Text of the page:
Protecting Yourself From A Housing Slump
In many U.S. cities, the housing market looks as extravagant and top-heavy as a Dr. Seuss castle. In metro New York, the median price of a single-family house is up 78% since 1999, according to the Office of Federal Housing Enterprise Oversight. The gains are even bigger in Miami (87%), Los Angeles (97%), and San Diego (115%). For years house prices in these markets have risen faster than family incomes. The trend made sense when mortgage interest rates were falling, but rates hit bottom in mid-2003 and they're likely to rise. Put it all together, says Yale University economist Robert J. Shiller and "it seems like house prices are within a year or so of a cyclical peak."
Even if the worries of a nationwide housing bubble are overblown, it's prudent for people living in the hottest markets to prepare for the possibility that prices will flatten out or fall in 2005.
So, what should you do? In a nutshell: Pull in your horns by paying off debt and reining in spending. Also, think defensively about the housing market. It's fine to take financial risks when you know you can raise cash quickly by selling your house for a big profit or taking out a home-equity loan. But you need to behave differently if there's a chance that you won't be able to sell or borrow against your house on reasonable terms.
Preparing for a downturn is a bit like boarding up your windows ahead of a hurricane that never strikes, if you're lucky. Here's what experts advise:
-- Make sure you can cover your mortgage payments and other unavoidable expenses for six months even if the main breadwinner is laid off. That will save you from having to sell your house to raise cash in a down market, says Laurence J. Kotlikoff, a Boston University economist. One way to increase your flexibility is to arrange for the biggest possible home equity line of credit now -- while your house value is still high and banks are still accommodating. But don't actually use the line. It's there to be tapped in an emergency.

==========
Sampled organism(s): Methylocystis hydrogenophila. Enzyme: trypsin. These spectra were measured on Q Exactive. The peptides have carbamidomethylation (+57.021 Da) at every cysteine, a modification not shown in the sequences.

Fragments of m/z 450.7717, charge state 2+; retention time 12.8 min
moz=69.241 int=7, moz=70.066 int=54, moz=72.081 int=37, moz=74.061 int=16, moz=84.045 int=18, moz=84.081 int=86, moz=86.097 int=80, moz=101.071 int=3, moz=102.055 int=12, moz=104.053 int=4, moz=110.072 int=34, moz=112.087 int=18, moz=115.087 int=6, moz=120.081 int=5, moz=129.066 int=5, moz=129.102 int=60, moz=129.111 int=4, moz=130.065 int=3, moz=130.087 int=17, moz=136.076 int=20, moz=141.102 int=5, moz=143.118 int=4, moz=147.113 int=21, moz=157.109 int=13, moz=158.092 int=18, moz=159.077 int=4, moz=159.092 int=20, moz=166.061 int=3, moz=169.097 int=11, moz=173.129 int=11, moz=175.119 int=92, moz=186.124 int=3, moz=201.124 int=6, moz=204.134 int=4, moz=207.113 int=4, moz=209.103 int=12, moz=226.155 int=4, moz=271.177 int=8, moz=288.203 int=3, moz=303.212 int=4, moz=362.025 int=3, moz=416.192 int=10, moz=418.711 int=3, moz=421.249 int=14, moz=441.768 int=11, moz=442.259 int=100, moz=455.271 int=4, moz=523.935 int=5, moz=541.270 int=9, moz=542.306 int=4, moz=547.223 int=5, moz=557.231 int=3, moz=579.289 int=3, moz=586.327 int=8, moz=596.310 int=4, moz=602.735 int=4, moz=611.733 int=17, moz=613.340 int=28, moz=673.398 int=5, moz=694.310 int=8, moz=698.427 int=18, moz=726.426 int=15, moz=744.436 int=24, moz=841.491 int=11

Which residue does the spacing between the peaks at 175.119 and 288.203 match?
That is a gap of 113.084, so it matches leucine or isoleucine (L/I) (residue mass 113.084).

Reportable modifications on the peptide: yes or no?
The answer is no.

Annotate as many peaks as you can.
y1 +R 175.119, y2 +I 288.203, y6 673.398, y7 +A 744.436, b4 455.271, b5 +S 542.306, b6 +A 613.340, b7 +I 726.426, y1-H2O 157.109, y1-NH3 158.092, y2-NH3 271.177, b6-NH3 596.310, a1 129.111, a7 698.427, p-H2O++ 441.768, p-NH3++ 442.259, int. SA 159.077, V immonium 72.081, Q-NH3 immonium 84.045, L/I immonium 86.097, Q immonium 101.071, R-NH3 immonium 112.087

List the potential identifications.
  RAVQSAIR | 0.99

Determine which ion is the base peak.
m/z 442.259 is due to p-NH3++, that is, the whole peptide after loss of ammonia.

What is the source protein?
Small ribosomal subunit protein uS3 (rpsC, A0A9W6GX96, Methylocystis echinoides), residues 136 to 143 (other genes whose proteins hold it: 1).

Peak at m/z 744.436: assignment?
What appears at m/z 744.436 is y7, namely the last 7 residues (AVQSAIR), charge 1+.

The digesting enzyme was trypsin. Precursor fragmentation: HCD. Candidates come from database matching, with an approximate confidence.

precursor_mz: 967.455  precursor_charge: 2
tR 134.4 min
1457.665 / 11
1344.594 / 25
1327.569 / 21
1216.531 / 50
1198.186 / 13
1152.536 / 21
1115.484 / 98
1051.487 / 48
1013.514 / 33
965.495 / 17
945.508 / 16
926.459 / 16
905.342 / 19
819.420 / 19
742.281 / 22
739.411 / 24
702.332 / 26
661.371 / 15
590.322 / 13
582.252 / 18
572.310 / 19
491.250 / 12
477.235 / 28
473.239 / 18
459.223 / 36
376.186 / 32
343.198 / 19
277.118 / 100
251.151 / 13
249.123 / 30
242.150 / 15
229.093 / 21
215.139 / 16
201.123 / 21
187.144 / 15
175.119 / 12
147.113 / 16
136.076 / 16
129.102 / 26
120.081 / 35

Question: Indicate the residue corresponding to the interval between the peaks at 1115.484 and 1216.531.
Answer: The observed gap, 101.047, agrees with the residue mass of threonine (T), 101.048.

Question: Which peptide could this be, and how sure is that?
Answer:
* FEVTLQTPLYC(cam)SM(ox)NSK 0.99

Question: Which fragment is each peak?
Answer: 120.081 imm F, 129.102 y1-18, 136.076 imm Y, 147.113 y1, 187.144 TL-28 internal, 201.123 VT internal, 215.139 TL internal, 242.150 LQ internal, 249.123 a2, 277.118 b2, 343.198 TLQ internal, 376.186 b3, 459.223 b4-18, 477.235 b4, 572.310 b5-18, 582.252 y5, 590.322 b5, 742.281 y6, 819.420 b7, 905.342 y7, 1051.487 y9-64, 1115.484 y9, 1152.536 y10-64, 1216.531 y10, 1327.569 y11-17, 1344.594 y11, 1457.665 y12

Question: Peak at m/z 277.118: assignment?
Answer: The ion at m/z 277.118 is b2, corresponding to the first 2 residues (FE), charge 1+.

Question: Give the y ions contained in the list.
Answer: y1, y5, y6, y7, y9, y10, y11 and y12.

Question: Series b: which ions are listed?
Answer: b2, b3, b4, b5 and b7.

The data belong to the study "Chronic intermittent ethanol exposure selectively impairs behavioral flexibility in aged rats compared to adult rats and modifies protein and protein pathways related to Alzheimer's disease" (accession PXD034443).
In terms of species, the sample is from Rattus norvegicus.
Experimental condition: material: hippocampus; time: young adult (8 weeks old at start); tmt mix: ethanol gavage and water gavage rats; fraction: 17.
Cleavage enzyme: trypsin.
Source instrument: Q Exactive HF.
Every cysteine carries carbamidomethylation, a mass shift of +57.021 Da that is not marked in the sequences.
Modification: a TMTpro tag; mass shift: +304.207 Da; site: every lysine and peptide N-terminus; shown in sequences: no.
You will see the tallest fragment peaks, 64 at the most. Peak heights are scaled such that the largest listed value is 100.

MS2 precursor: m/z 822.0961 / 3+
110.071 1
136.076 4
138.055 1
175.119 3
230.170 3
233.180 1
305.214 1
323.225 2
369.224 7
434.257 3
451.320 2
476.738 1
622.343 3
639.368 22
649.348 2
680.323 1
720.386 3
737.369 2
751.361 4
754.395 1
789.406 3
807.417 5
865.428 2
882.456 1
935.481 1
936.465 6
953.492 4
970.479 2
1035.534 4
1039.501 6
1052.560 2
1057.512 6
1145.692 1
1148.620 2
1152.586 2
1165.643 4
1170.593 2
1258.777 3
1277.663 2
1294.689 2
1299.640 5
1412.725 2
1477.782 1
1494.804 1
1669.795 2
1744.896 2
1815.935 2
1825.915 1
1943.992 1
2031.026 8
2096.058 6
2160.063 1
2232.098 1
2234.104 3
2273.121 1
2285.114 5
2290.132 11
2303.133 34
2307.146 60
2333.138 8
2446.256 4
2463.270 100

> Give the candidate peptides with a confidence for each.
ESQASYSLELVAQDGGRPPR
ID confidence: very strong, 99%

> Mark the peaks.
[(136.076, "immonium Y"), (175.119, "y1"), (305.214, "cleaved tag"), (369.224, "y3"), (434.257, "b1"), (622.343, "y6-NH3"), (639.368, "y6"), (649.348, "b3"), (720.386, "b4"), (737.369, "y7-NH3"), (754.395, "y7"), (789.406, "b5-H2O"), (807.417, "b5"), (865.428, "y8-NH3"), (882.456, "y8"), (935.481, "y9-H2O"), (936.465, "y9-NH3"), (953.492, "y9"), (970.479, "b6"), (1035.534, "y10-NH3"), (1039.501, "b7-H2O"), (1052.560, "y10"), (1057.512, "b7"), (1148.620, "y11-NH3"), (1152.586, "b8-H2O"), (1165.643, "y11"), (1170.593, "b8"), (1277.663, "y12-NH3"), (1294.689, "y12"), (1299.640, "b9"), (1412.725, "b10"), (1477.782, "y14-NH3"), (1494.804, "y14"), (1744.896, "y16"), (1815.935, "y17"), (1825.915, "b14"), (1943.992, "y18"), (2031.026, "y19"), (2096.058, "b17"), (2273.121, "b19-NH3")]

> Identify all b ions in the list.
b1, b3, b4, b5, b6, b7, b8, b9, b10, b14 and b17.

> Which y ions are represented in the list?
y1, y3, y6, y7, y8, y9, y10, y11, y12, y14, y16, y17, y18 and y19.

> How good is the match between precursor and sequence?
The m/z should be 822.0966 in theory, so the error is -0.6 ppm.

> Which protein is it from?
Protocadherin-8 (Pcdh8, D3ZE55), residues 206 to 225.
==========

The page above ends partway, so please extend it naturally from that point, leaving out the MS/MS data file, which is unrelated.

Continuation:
-- Save more and borrow less. Americans' personal savings rate has dropped to just 0.2% of disposable income, a near-record low. Many people feel they don't need to save money because zooming house prices are doing their saving for them. But much of that paper wealth could be blown away if house prices fall. So people need to save the old-fashioned way -- by not spending. And don't borrow against your house to invest in stocks. If the stocks tumble, you will still have to pay back the loans. By reducing debt now, you can avert having to sell your house at a loss if your cash flow dries up.
-- Treat the housing market as a risk, not an opportunity. If you're thinking of selling when prices have already soared, don't hold off in hopes that prices will soon go even higher. List your home this coming March or April, as soon as house-hunting weather improves, suggests Julie Garton-Good, an author and expert on residential real estate. Should you also delay a purchase hoping that the price will fall? That's a tougher call. It's no fun to be stuck in limbo waiting for a crash. But there's certainly no rush to buy now. Garton-Good thinks there will be many motivated sellers cutting prices by next fall.